Man holding his head outside at a drug and alcohol rehab in East Yorkshire

Psychoactive substances such as alcohol and drugs are named as such due to their effect on the brain. They impact key mental processes such as cognition, perception, thoughts, emotions, awareness and behaviour. [1]

Because of this, the ‘one last time’ mentality can be incredibly difficult.

The psychological impact of substance both whilst intoxicated and following intoxication can influence decision-making behaviours, risk taking behaviours, thoughts and emotions and therefore it can be challenging to know if during or after your ‘last time’ you will be able to abstain from any more ‘last times’

When it comes to long-term substance misuse, this is made even more difficult. This is because of the long term effects that prolonged alcohol and/or drug misuse has on the brain, such as increasing the desire for risk-seeking behaviours, impaired memory, reduced neuron size and impaired cognitive control. [2] [3] [4]

As the substance you are addicted to actively alters your brain, your impulses, emotions and your thought processes, it is even more difficult to maintain the idea of really taking the substance just ‘one final time’. Instead, your very own thoughts and emotions, which are being influenced by the substance, will be compelled to continue taking it.

The Reality of Addiction

Addiction (also known as Substance Use Disorder) is a chronic disorder whereby a person is compelled to continue consuming substances (e.g. drugs and/or alcohol) despite facing problems resulting from their continued substance-use. [5] [6]

The ‘one last time’ mentality could be an indication in itself that you are either in active addiction or developing an addiction. If you are unable to manage your intake of substances to the extent where you need ‘one last time’ before going sober, this may signify that you need professional addiction support.

There are several symptoms of substance use disorder, including:

  • Having made repeated attempts to quit or reduce intake of substance/s but not being able to
  • Having cravings and thoughts of substance/s when not taking them
  • Spending a significant amount of time using drugs/drinking alcohol and/or dealing with the aftereffects (e.g. hangovers)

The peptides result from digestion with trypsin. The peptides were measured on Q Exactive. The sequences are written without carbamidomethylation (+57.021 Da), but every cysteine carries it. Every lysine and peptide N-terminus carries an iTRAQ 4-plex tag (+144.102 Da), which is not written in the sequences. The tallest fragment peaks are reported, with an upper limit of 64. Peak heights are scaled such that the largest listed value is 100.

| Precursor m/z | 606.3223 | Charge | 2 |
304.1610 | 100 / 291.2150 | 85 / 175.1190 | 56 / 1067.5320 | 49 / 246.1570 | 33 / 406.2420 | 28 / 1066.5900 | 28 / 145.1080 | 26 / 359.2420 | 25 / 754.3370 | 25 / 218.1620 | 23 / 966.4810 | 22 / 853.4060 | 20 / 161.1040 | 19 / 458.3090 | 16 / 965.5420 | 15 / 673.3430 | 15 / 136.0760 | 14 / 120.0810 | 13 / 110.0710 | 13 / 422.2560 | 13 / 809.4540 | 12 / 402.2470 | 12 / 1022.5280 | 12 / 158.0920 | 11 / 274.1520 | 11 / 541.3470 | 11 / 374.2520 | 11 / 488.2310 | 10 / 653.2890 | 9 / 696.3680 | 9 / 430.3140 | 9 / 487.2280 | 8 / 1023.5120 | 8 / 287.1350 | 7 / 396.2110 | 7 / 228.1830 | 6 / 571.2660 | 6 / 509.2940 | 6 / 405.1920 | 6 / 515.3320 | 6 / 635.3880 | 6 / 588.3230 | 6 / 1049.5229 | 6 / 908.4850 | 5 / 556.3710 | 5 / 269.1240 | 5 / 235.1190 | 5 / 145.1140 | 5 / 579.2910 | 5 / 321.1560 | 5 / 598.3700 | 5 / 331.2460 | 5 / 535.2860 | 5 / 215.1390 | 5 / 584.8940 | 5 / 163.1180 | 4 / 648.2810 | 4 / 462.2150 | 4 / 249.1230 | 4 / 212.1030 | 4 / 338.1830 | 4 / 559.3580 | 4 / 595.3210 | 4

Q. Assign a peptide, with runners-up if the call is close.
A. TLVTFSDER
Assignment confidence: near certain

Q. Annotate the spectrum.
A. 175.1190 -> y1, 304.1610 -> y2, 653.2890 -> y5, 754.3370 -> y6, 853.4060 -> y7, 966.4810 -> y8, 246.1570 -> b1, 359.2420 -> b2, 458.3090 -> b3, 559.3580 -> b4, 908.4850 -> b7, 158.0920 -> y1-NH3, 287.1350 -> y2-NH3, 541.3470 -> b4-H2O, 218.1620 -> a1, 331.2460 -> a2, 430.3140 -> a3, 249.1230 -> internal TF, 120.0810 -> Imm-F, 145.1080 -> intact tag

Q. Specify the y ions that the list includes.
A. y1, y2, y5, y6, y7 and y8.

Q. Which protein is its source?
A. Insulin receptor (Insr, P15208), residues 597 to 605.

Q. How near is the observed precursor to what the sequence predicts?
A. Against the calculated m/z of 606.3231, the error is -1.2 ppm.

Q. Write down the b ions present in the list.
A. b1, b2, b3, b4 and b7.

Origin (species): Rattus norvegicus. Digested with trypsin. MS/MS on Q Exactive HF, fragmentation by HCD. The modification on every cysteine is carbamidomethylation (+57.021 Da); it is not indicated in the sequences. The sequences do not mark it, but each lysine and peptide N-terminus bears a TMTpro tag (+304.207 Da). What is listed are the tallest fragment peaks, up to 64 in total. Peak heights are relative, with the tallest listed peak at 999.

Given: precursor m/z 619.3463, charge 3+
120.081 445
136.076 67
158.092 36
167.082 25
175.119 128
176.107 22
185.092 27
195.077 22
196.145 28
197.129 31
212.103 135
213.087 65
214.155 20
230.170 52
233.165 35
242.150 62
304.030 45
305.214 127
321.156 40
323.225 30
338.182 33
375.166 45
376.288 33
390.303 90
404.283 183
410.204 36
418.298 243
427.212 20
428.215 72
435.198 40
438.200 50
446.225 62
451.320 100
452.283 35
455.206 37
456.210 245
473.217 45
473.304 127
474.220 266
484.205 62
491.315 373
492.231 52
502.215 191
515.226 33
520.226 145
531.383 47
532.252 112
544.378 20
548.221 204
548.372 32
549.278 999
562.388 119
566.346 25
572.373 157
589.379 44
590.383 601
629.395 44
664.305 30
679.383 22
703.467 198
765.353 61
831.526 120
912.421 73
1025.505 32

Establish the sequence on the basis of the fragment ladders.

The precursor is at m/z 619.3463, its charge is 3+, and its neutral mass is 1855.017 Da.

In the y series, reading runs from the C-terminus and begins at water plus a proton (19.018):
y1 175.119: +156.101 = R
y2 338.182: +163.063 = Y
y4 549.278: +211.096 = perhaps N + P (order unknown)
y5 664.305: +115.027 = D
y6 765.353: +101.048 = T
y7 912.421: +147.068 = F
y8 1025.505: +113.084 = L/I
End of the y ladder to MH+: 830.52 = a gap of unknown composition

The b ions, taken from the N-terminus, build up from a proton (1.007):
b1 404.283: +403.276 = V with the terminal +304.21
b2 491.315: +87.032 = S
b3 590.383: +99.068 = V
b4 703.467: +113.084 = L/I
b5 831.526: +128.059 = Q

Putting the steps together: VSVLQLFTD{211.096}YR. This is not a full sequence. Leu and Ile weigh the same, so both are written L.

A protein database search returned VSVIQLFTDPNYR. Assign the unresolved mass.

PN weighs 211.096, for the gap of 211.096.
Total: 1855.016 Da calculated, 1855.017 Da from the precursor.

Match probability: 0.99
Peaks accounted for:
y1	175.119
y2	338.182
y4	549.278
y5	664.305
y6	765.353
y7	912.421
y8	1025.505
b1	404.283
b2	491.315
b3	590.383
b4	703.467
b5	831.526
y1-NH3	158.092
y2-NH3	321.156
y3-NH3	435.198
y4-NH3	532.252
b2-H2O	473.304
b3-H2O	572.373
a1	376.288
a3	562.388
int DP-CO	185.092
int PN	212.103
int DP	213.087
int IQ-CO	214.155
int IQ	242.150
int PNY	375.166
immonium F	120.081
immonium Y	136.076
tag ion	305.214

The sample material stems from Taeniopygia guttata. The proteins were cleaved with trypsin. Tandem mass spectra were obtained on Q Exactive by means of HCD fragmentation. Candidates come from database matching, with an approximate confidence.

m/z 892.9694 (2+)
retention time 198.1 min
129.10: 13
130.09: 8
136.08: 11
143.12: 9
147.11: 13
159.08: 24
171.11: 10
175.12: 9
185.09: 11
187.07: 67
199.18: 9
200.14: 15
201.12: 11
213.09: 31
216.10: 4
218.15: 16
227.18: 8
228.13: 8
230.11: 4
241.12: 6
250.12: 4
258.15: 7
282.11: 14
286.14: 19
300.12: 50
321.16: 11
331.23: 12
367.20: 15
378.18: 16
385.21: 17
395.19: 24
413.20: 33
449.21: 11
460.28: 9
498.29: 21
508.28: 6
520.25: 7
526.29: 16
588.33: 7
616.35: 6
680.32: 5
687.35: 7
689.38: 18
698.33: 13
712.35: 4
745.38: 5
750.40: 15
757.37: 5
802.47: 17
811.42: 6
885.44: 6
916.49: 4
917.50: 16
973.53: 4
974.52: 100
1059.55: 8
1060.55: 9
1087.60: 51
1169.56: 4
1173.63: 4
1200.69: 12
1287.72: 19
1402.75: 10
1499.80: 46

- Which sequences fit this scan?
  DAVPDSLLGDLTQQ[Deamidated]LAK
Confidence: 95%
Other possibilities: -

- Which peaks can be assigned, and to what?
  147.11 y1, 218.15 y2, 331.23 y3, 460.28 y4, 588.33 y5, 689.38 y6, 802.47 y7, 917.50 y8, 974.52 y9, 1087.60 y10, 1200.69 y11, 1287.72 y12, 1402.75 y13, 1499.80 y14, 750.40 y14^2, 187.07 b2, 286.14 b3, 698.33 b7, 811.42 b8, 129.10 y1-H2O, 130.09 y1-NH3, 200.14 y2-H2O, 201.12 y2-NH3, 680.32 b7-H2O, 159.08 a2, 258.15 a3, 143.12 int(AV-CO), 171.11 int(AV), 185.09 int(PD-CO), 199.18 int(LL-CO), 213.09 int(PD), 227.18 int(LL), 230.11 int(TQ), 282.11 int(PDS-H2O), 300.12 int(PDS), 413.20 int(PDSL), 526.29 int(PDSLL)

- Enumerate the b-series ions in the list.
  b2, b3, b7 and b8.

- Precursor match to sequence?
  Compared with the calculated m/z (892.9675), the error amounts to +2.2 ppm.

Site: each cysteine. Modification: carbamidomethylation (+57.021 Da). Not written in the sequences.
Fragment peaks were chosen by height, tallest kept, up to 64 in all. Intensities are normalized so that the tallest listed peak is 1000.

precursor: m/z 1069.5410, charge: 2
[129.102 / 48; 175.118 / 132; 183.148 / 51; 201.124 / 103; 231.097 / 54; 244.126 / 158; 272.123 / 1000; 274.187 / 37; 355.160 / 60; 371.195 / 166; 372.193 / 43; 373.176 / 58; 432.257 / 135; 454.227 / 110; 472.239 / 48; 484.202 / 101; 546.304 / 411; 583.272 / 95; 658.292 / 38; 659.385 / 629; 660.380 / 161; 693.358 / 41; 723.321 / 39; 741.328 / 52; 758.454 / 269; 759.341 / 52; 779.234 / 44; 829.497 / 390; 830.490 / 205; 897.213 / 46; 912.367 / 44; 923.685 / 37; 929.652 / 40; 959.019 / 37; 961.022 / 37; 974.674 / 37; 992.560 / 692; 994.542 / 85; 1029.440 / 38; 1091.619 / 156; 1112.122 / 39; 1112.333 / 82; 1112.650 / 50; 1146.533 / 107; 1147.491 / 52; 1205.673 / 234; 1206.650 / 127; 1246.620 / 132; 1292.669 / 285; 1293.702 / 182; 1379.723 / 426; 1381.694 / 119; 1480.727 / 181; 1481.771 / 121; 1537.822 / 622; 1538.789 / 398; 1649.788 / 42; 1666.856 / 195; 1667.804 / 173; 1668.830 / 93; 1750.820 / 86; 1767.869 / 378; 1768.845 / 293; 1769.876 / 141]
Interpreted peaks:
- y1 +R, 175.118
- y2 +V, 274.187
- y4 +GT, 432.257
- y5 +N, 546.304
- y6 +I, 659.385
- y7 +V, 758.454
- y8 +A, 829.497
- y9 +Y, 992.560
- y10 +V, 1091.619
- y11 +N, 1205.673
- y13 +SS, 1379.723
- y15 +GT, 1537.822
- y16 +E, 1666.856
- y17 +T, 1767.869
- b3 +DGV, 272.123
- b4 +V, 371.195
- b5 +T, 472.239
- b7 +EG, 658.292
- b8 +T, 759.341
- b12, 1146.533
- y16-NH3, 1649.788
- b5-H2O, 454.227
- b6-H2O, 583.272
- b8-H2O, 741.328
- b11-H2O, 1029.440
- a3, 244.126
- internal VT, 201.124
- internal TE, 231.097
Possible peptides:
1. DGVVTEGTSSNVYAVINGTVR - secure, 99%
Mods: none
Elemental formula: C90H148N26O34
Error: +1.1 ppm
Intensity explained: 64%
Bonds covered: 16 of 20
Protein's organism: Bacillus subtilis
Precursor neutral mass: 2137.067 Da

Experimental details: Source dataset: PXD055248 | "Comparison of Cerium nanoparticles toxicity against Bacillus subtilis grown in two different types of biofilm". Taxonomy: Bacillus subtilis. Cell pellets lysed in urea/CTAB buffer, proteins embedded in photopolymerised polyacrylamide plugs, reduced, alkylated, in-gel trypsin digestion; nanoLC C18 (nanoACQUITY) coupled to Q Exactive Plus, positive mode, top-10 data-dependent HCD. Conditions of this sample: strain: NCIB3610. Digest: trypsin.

• Neglecting work/family/life commitments in order to partake in substance/s
  • Financial, housing, employment or legal problems arising due to substance use
  • Needing to drink more or use a greater quantity of drugs in order to get the same effect (building a tolerance to substance/s)
  • Experiencing social, family or relationship problems due to substance use
  • Experiencing physical and/or mental health problems due to use
  • Experiencing withdrawal symptoms when not using substance/s
  • Engaging in risky or dangerous behaviours due to substance/s (e.g. drink driving or risky sexual activities) [7]

One of the key symptoms of substance use disorder is if you have made repeated attempts to stop using substances in the past but have not been able to. When it comes to ‘one last time’, this symptom describes what many experience after their ‘last time’ is over.

Although it might seem easy to say that you can quit after one last time, the reality of addiction is that you are fighting an uphill battle against a substance that is altering the way you think, feel and behave.

The Dangers of ‘One Last Time’

Woman looking anxious

The reality of addiction, and the reality of the ‘one last time’ mentality, should also not be underestimated in terms of how dangerous it can be. Depending on the substance/s you are consuming, there are real risks to your health when it comes to substance use as well as the ‘one last time’.

In fact, your ‘last time’ may be your last time, but not through choice. Many substances such as heroin and alcohol have the potential to be fatal, either by overdosing (or experiencing alcohol poisoning) or through severe withdrawal symptoms. [8] [9]